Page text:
Wednesday, June 18, 2014

Best Albums of 2012

Midway into 2014, it might seem like something of a joke to be posting a list of my favorite albums of 2012. It has been something that I have been mulling over for awhile, and have continually struggled to get anything written down about. 2012 was a very unproductive year for me writing about music (only 6 blog posts for the whole year), but there certainly was not a dearth of quality music released. On the contrary, there were a lot of excellent albums which deserve to be talked about.
So without further ado, here my favorite albums of 2012:

01. The Menzingers – On the Impossible Past

Of all the albums that I listened to in 2012, the Menzinger’s On the Impossible Past was the one that I spent the most time with. My first experience with the band was at a Bouncing Souls show, where they served as one of the openers. The energy and enthusiasm they brought to the show was contagious, prompting me to go home after the show and look into buying their albums straight away. The Menzingers deftly combine elements of a host of beloved punk rock bands, but still manage to maintain their own identity. They have the upbeat cynicism of Alkaline Trio, the anthematic sing-alongs of the Bouncing Souls and Against Me!, and the immersive story-telling of The Hold Steady (not so much a punk band, admittedly).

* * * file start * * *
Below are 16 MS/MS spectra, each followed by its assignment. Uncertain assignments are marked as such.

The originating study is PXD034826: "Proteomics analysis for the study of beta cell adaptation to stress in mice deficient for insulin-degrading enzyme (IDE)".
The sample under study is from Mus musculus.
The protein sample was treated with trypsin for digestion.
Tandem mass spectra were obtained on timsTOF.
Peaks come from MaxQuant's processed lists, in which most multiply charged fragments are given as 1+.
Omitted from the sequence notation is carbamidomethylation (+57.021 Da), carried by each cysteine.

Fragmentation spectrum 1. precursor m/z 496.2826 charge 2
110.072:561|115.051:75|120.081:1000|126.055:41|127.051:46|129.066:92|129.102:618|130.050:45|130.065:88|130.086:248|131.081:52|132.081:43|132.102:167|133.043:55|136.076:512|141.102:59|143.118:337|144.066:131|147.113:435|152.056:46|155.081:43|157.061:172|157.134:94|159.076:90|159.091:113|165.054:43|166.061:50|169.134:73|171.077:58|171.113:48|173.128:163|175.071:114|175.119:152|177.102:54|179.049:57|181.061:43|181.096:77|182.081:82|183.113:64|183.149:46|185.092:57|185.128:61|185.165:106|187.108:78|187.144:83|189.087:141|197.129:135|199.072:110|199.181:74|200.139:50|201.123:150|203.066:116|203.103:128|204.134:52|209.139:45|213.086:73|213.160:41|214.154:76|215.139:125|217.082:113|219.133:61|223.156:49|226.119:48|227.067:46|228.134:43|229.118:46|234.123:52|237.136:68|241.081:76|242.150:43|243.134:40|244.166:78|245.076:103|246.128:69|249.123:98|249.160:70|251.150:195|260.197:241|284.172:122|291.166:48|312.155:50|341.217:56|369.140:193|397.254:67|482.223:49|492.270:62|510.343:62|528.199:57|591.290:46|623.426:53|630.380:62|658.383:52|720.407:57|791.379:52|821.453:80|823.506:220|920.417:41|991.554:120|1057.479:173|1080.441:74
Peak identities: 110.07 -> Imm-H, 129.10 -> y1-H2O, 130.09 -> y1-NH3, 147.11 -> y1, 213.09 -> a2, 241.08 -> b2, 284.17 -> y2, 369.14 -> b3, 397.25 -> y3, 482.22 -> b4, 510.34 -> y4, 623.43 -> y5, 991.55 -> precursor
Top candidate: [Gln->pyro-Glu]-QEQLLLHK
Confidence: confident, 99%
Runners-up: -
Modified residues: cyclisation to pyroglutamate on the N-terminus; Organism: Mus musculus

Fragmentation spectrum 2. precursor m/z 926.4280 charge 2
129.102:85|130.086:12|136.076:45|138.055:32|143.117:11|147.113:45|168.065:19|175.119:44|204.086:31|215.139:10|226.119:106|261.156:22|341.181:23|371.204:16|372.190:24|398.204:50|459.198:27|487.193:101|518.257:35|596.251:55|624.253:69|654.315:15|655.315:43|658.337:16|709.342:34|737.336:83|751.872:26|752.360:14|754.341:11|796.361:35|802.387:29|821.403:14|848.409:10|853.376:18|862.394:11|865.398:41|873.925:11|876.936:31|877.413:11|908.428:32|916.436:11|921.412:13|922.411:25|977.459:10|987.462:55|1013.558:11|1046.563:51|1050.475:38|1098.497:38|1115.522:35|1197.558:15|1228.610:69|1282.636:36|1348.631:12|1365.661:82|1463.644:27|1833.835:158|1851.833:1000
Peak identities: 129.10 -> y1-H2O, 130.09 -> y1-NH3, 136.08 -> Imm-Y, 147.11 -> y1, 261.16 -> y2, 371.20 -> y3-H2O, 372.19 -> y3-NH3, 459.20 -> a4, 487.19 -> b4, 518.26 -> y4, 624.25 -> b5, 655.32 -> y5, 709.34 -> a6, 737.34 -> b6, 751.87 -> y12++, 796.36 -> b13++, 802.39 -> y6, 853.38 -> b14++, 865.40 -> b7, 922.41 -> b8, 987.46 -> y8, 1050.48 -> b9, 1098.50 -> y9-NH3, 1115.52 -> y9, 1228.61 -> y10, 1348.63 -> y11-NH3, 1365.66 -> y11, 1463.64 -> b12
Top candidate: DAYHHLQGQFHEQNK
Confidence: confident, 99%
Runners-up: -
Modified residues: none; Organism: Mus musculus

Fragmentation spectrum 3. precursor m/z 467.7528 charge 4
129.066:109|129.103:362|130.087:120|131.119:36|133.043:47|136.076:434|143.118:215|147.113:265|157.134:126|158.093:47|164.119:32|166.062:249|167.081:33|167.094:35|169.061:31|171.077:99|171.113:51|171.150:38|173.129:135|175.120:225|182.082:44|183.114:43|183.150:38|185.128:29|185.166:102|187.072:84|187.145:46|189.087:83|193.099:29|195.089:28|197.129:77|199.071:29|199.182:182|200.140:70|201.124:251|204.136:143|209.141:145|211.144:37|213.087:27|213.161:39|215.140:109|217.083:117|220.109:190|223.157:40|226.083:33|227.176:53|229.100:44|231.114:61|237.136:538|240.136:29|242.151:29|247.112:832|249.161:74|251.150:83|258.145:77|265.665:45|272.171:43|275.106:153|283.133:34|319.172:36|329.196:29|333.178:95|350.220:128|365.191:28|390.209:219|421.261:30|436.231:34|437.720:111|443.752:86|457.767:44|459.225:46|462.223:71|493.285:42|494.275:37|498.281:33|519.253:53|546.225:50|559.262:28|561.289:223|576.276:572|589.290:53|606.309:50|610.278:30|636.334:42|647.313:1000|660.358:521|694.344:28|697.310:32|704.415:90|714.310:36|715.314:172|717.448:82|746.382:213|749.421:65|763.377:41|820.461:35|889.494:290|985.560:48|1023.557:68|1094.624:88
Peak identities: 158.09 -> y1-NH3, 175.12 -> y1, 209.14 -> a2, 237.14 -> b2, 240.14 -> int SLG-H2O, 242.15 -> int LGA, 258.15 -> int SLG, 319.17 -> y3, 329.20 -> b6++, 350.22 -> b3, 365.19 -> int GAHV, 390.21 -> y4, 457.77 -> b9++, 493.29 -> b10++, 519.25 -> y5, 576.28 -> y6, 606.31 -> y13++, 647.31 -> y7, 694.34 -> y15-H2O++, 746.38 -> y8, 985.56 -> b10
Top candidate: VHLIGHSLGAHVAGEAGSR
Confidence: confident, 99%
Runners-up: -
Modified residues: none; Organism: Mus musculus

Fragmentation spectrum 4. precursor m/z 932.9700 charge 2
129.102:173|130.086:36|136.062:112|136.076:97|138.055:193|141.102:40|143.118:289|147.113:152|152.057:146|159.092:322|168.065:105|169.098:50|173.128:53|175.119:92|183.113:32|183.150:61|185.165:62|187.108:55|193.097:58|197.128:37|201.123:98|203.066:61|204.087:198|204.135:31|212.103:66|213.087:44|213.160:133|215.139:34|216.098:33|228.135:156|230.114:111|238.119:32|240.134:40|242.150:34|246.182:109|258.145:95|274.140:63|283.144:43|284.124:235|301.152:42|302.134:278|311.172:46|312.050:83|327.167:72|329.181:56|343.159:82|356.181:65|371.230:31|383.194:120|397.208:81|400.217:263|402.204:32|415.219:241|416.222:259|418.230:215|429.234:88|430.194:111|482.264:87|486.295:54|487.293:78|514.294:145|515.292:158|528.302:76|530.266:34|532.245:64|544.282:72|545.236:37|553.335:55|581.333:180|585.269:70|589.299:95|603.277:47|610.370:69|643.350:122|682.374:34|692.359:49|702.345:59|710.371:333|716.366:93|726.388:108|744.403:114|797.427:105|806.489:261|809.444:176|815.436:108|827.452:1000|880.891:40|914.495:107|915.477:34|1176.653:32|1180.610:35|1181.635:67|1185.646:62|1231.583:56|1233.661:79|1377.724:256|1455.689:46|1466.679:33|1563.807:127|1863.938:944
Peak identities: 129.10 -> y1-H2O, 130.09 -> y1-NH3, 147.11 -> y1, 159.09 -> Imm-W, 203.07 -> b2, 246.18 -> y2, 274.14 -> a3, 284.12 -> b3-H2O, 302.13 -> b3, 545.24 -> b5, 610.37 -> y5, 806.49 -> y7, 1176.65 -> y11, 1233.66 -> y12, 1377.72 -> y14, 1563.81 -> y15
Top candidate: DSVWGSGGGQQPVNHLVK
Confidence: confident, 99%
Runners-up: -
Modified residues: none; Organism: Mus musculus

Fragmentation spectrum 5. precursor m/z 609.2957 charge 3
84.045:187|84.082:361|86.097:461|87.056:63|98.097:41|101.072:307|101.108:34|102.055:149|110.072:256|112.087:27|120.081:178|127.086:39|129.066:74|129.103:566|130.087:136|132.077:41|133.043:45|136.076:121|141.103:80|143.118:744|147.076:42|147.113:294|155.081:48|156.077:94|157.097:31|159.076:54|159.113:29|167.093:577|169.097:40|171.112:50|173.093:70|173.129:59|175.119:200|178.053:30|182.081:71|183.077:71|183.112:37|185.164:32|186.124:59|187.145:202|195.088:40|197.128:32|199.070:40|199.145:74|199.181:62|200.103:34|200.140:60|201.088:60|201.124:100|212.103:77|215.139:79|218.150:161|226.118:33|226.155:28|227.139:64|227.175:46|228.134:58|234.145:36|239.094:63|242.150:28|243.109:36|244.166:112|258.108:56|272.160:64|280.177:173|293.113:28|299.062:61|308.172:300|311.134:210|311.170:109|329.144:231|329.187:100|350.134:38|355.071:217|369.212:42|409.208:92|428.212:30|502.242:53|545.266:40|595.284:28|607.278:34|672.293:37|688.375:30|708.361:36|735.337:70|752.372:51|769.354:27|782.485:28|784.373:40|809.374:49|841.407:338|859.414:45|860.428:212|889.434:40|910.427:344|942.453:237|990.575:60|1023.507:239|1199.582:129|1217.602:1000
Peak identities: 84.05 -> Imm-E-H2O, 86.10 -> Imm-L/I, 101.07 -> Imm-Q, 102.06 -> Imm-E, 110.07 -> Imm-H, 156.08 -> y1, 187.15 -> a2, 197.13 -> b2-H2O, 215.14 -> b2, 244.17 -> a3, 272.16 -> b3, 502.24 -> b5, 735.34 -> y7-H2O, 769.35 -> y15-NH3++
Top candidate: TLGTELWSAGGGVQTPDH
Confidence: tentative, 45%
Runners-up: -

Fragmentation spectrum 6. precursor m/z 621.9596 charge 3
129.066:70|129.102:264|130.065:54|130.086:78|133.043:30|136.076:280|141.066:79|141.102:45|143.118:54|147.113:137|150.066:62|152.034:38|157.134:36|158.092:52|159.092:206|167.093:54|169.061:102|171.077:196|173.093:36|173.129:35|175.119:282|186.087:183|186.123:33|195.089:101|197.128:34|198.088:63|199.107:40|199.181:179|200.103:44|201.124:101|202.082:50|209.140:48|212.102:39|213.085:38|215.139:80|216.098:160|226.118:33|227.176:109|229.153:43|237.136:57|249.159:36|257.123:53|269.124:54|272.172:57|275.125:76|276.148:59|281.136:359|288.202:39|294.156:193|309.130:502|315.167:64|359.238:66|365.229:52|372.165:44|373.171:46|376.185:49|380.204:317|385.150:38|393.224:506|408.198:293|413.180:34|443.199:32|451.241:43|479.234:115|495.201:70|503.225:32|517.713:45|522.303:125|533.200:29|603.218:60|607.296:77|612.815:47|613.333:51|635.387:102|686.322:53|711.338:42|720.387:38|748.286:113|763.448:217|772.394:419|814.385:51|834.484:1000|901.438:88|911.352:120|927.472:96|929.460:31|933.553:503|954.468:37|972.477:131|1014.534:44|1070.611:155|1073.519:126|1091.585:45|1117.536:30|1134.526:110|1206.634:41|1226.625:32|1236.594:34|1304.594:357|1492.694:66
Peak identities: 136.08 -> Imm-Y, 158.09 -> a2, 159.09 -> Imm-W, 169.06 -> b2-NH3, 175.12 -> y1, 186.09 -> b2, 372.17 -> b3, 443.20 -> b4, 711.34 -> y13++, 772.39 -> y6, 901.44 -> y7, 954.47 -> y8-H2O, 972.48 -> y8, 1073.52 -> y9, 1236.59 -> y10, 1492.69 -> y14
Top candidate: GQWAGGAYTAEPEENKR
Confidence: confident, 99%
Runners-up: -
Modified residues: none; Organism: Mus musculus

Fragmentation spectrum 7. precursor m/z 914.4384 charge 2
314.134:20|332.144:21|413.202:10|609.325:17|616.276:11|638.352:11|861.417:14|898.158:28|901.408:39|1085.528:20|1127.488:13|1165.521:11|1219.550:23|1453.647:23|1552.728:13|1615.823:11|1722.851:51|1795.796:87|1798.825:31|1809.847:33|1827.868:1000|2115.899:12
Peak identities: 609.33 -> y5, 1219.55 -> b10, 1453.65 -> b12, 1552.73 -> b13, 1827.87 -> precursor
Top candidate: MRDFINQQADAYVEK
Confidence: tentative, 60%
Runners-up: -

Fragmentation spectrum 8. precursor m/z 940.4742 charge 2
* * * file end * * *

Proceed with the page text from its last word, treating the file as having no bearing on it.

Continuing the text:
While the songs on On the Impossible Past lack some of the aggression that marked their previous two albums, the song-writing is just as strong. Greg Barnett and Tom May share the vocal and songwriting duties on the album, though Barnett’s songs have the most emotional punch, often nostalgic glimpses into past relationships. Such topics can be prone to sounding cliched, but they never succumb to that, each injected with enough personal detail to confirm that they came from a legitimate place. And while Greg and Tom are clearly singing about their own struggles, they are ones that are very relatable, even if the specific details are different. I was going through something of a rough time during the summer of 2012 when I first discovered the album, and the songs really struck a chord with me.

Two years after its release, I still frequently come back to On the Impossible Past. All the songs transport me back to those times quite vividly. I am no longer having as much of a “horrible time” and I am not making “long drives back to Philly,” but the album will certainly make sure I never forget when I was.

02. Unsane – Wreck

In the past 3 years I have come to listen to a lot of metal, almost to the exclusion of other genres. And while Unsane’s Wreck is probably on the radar of many long time metal fans, it is not really metal. It is noisy aggressive rock. My original interest in harsher sounding music came from listening to the noise rock of The Jesus Lizard and Big Black, and It was refreshing to find an album that brought me back to that sound. Unsane is anything but a new band, however, having  been releasing their own form of sonic misanthropy since their inception in 1988.